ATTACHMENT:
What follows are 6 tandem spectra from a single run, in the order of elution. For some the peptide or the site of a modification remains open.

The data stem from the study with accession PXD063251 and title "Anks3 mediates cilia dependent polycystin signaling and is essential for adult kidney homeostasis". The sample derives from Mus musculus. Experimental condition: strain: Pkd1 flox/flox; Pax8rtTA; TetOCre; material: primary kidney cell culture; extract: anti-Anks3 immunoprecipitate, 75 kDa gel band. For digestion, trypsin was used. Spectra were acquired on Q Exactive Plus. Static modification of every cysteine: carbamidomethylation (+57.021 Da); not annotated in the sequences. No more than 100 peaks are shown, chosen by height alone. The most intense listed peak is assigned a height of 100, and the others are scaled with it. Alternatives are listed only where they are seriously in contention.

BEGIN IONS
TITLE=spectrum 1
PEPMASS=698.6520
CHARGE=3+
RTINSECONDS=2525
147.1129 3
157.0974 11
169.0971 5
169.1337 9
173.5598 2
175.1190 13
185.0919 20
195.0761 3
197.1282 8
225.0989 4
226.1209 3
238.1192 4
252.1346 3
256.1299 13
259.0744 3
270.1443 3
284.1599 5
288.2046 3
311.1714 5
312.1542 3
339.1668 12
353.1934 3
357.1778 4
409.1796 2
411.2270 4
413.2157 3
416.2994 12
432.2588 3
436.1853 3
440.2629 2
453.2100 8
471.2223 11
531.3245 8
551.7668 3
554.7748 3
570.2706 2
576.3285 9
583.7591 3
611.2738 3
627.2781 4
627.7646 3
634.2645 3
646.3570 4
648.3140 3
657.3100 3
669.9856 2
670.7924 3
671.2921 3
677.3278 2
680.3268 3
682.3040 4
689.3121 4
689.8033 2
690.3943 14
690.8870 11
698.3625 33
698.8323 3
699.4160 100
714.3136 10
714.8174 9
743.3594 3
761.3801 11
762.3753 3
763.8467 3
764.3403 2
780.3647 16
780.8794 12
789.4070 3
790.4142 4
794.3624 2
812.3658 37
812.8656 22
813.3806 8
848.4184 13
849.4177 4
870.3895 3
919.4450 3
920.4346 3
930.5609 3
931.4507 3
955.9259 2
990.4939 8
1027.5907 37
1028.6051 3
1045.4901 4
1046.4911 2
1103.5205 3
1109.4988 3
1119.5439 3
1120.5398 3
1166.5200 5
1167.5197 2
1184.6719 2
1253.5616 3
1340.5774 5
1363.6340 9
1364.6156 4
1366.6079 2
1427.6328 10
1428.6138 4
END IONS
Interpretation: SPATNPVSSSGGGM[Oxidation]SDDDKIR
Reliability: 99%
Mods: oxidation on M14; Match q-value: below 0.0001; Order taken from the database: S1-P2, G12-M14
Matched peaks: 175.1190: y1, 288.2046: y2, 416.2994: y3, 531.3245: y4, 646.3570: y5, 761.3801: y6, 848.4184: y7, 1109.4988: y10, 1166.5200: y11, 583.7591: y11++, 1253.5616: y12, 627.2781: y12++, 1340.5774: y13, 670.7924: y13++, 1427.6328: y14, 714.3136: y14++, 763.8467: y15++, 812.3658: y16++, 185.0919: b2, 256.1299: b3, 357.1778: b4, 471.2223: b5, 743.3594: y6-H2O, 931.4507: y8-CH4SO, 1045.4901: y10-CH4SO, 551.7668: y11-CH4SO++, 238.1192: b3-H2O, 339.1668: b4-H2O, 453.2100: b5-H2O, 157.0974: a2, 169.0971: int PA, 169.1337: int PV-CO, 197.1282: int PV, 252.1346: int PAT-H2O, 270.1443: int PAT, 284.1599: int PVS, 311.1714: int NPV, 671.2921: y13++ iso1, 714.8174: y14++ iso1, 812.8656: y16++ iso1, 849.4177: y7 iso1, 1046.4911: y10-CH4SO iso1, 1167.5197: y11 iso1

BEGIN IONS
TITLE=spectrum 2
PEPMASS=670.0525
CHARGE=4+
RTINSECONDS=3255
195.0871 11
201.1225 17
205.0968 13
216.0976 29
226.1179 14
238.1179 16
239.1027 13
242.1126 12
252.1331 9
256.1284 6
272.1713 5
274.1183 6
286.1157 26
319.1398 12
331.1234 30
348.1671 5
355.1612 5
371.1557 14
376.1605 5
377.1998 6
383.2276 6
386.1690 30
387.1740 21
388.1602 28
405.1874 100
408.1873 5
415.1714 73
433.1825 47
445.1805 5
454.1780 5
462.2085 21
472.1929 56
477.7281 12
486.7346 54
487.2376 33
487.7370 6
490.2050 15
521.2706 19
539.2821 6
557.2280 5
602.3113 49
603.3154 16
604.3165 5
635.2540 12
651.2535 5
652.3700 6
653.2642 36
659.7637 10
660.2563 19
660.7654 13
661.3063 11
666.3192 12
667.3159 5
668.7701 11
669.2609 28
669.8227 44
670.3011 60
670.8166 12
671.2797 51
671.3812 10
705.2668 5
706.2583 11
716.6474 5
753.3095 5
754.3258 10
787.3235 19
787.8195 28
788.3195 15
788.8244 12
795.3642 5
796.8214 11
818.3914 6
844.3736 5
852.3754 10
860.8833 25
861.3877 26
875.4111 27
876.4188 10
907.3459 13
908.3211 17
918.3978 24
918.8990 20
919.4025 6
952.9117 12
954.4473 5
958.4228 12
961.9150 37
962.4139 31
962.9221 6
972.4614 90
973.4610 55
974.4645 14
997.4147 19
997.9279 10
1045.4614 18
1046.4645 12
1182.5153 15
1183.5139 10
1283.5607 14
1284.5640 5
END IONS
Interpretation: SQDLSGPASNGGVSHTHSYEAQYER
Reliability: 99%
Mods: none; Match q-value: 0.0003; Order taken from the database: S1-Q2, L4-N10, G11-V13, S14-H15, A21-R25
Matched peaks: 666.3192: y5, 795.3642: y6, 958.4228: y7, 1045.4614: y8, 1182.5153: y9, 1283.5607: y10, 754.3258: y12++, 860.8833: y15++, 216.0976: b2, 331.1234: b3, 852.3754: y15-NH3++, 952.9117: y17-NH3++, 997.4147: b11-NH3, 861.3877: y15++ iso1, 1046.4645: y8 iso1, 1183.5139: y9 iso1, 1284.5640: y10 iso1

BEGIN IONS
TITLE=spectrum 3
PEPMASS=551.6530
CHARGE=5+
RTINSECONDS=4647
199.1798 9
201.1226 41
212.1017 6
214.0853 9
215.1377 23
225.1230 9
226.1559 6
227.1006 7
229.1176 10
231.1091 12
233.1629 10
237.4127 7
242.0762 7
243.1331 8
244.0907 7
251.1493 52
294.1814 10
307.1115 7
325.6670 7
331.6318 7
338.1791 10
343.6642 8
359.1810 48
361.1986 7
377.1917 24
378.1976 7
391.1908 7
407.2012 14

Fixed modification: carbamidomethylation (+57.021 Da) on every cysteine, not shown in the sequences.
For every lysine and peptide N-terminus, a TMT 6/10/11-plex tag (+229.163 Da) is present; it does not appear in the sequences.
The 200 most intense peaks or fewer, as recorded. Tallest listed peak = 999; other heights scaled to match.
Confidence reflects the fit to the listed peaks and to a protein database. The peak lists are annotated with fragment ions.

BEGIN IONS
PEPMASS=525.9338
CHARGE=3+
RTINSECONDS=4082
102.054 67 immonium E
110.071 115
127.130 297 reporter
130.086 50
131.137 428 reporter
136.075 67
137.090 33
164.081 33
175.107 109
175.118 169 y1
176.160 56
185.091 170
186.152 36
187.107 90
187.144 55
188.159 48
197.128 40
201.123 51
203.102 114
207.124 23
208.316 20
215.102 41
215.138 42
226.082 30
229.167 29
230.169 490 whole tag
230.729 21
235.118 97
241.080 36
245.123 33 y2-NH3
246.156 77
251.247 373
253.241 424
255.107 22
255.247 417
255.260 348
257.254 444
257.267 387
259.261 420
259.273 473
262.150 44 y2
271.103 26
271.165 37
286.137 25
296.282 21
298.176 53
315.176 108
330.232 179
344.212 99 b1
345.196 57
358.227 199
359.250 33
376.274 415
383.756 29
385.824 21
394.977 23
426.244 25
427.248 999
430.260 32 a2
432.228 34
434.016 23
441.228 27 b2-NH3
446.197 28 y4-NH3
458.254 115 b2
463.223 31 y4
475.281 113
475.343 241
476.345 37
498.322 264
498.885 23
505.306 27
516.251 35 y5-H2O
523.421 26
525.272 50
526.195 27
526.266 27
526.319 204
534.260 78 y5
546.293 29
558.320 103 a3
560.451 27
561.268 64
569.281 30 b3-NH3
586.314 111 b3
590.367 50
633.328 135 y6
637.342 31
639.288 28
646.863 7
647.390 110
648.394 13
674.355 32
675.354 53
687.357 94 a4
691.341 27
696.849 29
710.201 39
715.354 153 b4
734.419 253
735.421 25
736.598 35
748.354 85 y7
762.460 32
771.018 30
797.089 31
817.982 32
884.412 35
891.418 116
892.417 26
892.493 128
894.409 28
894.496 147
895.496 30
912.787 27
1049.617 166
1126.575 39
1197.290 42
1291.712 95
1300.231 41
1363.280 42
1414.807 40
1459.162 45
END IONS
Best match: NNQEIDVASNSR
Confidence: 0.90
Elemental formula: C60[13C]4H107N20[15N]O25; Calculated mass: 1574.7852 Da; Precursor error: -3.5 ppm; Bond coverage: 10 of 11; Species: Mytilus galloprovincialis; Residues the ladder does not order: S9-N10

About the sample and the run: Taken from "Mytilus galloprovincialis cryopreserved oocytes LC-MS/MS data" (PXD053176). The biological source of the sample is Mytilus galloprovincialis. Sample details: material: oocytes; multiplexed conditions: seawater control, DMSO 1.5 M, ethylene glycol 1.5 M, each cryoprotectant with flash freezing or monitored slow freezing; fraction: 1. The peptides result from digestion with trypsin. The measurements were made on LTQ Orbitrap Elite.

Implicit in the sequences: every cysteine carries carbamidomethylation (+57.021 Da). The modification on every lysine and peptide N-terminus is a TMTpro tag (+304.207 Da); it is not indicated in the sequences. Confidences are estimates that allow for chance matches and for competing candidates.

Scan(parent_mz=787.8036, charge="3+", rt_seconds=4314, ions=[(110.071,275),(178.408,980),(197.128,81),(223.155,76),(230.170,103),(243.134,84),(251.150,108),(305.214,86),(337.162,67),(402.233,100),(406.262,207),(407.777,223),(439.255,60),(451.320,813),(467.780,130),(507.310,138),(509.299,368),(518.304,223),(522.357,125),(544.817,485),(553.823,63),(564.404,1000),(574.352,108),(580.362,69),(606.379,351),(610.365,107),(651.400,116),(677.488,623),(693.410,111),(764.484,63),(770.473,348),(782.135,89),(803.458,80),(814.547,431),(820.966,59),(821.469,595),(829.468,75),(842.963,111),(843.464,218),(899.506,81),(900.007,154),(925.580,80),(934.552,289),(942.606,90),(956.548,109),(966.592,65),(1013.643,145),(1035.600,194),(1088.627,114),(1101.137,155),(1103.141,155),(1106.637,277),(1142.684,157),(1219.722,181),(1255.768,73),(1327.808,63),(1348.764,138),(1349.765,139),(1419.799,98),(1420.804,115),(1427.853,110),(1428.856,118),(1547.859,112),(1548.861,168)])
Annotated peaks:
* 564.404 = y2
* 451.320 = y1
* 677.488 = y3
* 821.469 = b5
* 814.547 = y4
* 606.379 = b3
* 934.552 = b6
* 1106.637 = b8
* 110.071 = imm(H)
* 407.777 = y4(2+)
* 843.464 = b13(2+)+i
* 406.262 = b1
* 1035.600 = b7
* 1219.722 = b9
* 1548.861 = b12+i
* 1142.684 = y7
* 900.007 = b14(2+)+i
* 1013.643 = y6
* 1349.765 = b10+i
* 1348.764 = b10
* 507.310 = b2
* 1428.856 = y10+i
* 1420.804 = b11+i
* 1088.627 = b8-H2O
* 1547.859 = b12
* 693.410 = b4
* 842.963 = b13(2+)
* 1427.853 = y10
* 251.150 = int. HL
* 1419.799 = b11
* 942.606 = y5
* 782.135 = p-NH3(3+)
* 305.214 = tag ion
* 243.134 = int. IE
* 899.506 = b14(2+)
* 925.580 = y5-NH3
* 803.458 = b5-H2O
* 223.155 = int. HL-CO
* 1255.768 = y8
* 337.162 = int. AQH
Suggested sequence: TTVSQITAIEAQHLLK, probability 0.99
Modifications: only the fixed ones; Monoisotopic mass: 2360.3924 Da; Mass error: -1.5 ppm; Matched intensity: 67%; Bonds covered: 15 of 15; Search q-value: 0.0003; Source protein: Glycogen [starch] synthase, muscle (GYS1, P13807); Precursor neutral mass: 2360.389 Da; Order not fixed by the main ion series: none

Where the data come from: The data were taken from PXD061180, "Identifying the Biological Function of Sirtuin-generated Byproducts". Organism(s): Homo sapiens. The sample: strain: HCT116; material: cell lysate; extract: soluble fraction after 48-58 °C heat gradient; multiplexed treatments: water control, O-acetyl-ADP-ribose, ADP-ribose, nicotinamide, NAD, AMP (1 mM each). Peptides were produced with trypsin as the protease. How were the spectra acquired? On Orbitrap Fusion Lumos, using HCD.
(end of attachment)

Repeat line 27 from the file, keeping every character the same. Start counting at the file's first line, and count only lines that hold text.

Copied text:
312.1542 3